We all talk about 70s music and 80s music, but those numbers are arbitrary, and nothing shows it better than the Radio and Records National Airplay 30 from this week in 1981 (nicked from the great Radio Rewinder Twitter feed; click the chart to embiggen it). That’s a 70s chart. Whatever makes the musical 80s into The Eighties, capital-T, capital E—apart from the numeral 8—is almost entirely absent. Steve Winwood, Smokey Robinson, Eric Clapton, John Lennon, and the Who all came up in the 60s. Seventies icons include James Taylor, Steely Dan, and Styx. There’s a great deal of music that fits into that little post-disco/pre-MTV adult-contemporary pocket I’ve discussed here before: “Morning Train,” “Angel of the Morning,” “Living Inside Myself,” “I Love You,” “Somebody’s Knockin’,” “Say You’ll Be Mine,” and “What Are We Doing in Love. ” The 80s icons present—Hall and Oates, John Cougar Mellencamp, the Police, and Phil Collins—do hint at the future to come. In that moment, certain artists had an idea of where music needed to go but hadn’t yet figured the best route to get there. It took a second British Invasion and the birth of MTV to show it to everybody. And a lot of those 60s and 70s icons would never matter in the same way after that.
And that’s 1981 pretty much in a nutshell—a year in-between, on the way from somewhere to somewhere else.
Earlier this week, I started writing about this date—April 17—but the stuff didn’t cohere the way I wanted it to. What follows is some of it.
Fifty years ago today—April 17, 1970—the Wisconsin State Journal devoted its entire front page to a single headline: “Let Us All Pray for Their Safe Return,” with line drawings of the Apollo 13 astronauts. It was a striking visual at the time, as was the headline the next day: the words “Thank God!” all in red over the page-1, above-the-fold story of the splashdown. (I went looking for my copies the other day; I know I have them somewhere but I couldn’t find them.) Splashdown was a little after 1:00 on that distant Friday afternoon; perhaps TV sets were rolled into my fourth-grade classroom so we could watch, but I don’t remember.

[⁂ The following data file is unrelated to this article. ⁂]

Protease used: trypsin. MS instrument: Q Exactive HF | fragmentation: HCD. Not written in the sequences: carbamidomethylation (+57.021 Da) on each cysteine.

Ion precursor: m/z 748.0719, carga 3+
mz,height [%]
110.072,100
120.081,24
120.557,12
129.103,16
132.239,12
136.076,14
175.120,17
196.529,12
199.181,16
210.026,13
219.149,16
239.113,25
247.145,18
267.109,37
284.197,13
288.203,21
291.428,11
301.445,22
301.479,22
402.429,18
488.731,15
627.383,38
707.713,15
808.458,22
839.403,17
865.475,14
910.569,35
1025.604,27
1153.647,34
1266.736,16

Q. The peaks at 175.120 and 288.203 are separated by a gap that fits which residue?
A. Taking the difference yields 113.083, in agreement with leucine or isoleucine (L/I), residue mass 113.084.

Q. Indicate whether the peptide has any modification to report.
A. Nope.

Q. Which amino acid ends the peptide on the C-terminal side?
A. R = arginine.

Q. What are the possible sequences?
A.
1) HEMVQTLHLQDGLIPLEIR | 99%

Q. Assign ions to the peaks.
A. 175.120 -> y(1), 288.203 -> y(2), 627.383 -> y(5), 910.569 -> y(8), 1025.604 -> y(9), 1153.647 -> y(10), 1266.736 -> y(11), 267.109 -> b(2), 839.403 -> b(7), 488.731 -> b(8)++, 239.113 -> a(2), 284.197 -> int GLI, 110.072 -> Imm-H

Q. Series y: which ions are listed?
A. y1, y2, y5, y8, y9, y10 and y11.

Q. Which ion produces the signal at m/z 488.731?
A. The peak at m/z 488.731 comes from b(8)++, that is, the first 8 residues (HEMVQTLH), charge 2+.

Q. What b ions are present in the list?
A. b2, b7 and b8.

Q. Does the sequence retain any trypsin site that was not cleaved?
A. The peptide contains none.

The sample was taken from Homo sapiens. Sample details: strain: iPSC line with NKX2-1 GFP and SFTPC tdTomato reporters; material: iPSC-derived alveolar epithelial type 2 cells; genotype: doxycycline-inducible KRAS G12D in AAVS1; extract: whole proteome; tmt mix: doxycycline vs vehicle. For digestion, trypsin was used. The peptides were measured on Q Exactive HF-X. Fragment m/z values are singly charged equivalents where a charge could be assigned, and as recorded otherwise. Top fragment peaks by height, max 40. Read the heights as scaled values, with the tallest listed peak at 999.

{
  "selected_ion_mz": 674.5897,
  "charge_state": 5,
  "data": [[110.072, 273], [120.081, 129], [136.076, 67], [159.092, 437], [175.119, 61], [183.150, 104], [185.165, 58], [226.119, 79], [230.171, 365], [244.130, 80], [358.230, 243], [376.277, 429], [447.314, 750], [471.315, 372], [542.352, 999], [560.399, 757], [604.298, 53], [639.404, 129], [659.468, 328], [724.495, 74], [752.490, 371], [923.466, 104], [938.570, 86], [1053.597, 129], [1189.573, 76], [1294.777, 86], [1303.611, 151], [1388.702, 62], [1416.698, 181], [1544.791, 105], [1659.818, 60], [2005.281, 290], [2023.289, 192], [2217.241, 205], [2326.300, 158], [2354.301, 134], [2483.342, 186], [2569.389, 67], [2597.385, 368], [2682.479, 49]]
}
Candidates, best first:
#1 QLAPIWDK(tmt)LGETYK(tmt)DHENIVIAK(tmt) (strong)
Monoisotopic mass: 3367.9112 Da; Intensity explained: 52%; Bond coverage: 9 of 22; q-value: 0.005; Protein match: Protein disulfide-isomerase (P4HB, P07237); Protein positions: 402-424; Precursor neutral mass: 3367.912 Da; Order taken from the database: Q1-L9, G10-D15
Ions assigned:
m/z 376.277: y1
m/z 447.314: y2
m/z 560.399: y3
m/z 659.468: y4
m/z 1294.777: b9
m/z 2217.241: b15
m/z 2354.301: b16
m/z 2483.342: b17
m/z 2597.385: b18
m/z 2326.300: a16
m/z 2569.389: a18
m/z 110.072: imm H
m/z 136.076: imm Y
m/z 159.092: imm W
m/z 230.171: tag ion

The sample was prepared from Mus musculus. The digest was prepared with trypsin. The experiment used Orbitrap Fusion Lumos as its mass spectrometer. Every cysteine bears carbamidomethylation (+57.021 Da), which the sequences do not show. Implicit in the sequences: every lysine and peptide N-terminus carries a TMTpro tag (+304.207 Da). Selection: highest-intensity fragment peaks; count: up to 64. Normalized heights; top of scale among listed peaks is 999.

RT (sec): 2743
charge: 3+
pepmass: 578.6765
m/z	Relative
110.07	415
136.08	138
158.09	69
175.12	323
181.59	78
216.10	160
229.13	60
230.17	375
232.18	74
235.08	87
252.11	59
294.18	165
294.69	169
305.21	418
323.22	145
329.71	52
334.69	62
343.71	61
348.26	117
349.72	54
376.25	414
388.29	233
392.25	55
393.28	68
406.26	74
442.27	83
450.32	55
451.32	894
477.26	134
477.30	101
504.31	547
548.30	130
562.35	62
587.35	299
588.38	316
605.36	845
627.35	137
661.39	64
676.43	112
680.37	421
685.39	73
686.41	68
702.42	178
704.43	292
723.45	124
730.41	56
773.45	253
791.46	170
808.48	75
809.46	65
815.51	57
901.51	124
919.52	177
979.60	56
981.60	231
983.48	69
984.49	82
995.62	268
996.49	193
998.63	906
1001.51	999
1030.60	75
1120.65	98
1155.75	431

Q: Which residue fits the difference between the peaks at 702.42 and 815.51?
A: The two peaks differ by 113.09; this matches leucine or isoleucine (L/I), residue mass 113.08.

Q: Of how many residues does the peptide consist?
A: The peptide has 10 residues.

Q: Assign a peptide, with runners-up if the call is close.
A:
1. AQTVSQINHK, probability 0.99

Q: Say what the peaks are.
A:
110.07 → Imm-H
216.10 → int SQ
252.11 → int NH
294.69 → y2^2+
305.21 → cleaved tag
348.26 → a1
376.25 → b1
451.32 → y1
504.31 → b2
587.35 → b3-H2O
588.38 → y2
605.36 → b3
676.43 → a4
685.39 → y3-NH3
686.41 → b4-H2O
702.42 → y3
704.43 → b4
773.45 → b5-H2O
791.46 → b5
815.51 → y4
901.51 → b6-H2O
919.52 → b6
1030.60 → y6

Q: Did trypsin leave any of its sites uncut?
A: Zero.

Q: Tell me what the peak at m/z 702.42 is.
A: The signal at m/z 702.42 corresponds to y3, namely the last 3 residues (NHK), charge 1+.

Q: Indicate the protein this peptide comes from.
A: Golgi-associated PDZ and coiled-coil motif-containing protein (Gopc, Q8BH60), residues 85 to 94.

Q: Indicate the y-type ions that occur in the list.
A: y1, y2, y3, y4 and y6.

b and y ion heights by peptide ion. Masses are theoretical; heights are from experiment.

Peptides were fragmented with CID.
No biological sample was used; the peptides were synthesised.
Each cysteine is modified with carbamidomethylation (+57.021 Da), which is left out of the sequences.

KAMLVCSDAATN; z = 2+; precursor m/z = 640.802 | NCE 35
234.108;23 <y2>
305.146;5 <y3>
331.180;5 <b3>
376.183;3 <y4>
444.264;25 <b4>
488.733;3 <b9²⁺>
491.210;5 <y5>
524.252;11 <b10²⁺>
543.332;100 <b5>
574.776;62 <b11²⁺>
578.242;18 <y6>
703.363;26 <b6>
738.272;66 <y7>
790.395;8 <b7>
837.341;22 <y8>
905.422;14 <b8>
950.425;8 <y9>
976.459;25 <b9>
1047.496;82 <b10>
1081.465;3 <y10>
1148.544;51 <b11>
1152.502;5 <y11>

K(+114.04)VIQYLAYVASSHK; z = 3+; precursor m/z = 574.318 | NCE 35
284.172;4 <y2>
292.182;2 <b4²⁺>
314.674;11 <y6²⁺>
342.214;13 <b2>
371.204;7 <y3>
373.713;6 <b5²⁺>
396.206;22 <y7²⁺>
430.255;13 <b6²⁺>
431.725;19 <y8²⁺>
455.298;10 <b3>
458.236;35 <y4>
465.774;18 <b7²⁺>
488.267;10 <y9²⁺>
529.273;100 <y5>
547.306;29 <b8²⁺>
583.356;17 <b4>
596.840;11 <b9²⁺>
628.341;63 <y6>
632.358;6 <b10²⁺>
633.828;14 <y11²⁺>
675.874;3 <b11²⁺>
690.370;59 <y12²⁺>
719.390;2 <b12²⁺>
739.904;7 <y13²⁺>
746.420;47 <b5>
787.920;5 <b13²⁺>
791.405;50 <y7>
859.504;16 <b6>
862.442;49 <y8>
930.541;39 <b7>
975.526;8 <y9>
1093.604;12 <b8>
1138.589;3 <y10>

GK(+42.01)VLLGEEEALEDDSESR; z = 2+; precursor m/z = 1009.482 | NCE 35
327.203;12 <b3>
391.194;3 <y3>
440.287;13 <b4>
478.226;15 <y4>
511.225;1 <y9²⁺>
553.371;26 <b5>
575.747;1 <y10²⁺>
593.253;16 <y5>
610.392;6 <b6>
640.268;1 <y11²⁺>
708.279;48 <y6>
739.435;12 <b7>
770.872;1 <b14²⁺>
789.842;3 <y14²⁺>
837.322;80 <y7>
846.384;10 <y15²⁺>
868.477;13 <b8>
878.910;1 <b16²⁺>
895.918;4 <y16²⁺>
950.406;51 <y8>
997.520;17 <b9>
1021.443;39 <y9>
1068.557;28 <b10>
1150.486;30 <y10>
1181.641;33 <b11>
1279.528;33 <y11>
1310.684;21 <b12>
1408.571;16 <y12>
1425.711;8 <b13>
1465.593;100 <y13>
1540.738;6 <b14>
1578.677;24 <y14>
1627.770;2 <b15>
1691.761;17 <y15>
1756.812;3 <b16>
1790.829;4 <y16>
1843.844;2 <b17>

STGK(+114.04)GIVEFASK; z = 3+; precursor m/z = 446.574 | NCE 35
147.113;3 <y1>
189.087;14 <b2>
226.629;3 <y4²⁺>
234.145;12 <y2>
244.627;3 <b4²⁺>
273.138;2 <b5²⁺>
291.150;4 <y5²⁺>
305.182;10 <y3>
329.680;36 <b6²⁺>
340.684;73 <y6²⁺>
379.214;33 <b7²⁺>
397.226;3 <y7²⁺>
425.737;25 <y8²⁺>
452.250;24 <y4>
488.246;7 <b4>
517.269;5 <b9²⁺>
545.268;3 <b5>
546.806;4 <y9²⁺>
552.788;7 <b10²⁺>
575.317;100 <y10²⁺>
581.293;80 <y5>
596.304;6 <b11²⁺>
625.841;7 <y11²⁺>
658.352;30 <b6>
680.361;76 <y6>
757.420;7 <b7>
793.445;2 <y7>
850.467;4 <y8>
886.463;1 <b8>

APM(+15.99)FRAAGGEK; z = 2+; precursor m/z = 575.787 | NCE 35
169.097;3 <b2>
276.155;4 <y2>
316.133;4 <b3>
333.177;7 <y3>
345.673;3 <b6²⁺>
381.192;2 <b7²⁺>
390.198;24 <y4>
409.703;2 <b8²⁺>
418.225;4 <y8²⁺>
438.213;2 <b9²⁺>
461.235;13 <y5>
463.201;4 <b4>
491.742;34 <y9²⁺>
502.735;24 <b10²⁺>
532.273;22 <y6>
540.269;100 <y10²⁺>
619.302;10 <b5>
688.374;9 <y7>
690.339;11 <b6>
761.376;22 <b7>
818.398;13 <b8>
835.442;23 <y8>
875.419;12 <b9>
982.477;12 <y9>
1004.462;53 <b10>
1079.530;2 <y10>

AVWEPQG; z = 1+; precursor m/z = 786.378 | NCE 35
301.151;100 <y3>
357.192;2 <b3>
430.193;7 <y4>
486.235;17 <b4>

Although I heard the radio at home morning and night, music was not yet my thing on April 17, 1970. Mother and Dad listened to a lot of country, so the one song on the pop chart that I would have heard the most was the moment’s biggest country crossover: “Tennessee Birdwalk” by Jack Blanchard and Misty Morgan.
It’s easy to dismiss “Tennessee Birdwalk” as a mere novelty, but it’s always seemed to me much more than that. The production highlights a lot of interesting stuff the musicians are doing; you’ll rarely hear a busier-sounding record. Jack and Misty’s self-aware walk along the line between absurdity and earnestness makes the record’s whimsy more enjoyable than it ought to be. I’m a fan.
April 17, 1976, was a Saturday—the first Saturday of my life on which I possessed a driver’s license, which I had gotten on Tuesday. I do not remember if I drove anywhere by myself that day—the only wheels available to me would have been the family car, a banana-yellow 1973 Mercury Montego—but I can’t imagine that I didn’t. I also can’t imagine that the radio didn’t already have a preset for WLS. They were playing “Bohemian Rhapsody” every couple of hours, which I adored, but I would have been listening for “Lorelei” and “Slow Ride,” as well as “Disco Lady” and “Money Honey.”
April 17, 1977, was a Sunday, a day for lazing around the house reading the State Journal and watching the ball game, although I was probably rousted in the morning to go to church—especially if I had pushed up against my curfew the night before after an evening spent at my girlfriend’s house. The radio would have been on there, and in my car, too, whenever and wherever I went: “The Things We Do for Love” and “Dancing Queen” and “Carry on Wayward Son” and “Night Moves” and “So in to You” and all the rest. It occurs to me now that as much as I love the music of 1976, the hits of the winter and spring of 1977 are right there with it, both in the sound of the grooves and in what they make me remember.
Stop back this weekend for a rare Sunday post.